The amendment introduces an additional merger-filing threshold based on the transaction value. The new threshold was designed for but is not limited to transactions in the digital economy where, according to the legislator, having low or even no turnover is not an accurate indication of the true company value, e.g., with a view to assets such as customer data. The legislator makes reference in particular to the acquisition of Whats­App by Facebook as a prime example of a high-value deal that did not trigger German merger control due to the target company’s low turnover. Under the amended law, merger control in Germany will also be required if the value of the consideration for the transaction exceeds  1 400 million and the target undertaking is active in Germany to a significant extent (§ 35 [1a] GWB).

With a special focus on the digital economy, the amended law further clarifies that services rendered free of charge may nevertheless constitute a market in terms of competition law (§ 18 [2a] GWB). This is particularly relevant to online platforms such as search engines, comparison websites, hotel booking portals or social networks, which offer their services free of charge to the end customer. The amendment also introduces specific criteria for the assessment of the market power of companies on platform markets, such as direct and indirect network effects and access to competitively sensitive data (§ 18 [3a] GWB).

The new transaction value test is accompanied by a technical provision on the calculation of the consideration. Accordingly, the consideration has to include all assets and other monetary values or services that the seller receives from the acquirer in the context of the transaction (purchase price), and the value of any obligations to be taken over by the acquirer (§ 38 [6a] GWB). The purchase price includes all cash payments, the transfer of voting rights, securities and (in)tangible assets, and option rights. A calculation based on the liquidation value is not allowed.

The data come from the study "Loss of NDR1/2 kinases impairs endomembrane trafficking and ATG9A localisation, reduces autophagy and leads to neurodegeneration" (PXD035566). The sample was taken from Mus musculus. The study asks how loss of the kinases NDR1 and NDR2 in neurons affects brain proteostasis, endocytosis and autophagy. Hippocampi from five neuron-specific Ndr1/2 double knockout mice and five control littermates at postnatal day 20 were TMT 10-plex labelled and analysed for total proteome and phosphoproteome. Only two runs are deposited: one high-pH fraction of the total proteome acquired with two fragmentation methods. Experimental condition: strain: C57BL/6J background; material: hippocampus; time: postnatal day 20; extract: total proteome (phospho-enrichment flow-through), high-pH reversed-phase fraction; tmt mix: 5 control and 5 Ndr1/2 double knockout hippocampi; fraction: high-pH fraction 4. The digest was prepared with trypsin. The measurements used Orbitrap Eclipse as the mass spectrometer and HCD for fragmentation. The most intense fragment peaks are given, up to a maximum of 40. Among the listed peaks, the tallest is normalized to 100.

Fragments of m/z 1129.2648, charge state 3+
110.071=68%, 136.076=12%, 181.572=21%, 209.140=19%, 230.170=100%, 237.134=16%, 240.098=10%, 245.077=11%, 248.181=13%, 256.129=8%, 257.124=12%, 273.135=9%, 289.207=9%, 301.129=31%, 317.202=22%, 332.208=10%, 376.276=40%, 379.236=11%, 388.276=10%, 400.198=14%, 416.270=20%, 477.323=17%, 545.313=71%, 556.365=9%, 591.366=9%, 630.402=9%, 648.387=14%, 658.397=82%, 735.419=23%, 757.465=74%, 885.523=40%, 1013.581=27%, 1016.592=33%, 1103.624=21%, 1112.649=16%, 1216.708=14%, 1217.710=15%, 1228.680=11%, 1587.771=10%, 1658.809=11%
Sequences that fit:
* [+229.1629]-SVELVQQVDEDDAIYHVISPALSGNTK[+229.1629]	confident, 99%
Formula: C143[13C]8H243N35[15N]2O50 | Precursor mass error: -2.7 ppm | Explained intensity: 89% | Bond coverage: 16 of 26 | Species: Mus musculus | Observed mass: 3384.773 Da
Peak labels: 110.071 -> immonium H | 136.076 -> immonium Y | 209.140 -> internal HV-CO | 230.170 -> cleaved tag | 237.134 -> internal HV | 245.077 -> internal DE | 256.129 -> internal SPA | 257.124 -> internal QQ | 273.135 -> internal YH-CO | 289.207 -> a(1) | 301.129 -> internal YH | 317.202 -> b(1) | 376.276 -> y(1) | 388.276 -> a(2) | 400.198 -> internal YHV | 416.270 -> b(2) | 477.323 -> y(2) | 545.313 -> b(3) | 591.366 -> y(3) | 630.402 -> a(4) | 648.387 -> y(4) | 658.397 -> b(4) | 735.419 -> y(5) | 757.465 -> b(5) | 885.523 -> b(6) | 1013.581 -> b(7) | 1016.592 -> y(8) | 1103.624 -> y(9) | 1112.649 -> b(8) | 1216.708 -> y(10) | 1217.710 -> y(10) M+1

In terms of the requirement for significant domestic activities, the amended law leaves room for interpretation. In line with the reasons for the legislative proposal, examples could be a customer base or research and development activities in Germany.

In addition, the amendment makes changes to the procedure for ministerial authorization. Under German competition law, in exceptional cases and at the parties’ request, the Federal Minister of Economics can authorize a merger that has been prohibited by the FCO if the restraint of competition is outweighed by advantages to the economy as a whole resulting from the concentration (§ 42 GWB). Such a request will now be deemed rejected if no decision is made within six months (but the applicant may request an extension of this deadline).

Consumer protection

Finally, the amendment provides the FCO with the oversight to conduct inquiries on the suspicion of significant, continuous or repeated violations of consumer protection rules affecting a large number of consumers (§ 32e [5] GWB). This relates in particular to unfair competition practices and unlawful terms and conditions. However, this oversight is subject to the absence of a special responsibility for that particular form of violation held by any other federal authority. In October 2017, the FCO announced their first such inquiry into online comparison portals.

Conclusion

The changes to the GWB bring significant changes for companies, authorities and the courts. Implementing the EU’s initiative, the legal and procedural situation for claimants of antitrust damages has been further improved. In the field of consumer protection, it will be particularly interesting to see how the FCO will make use of its new investigative instruments.

jherrlinger@whitecase.com

mklatt@whitecase.com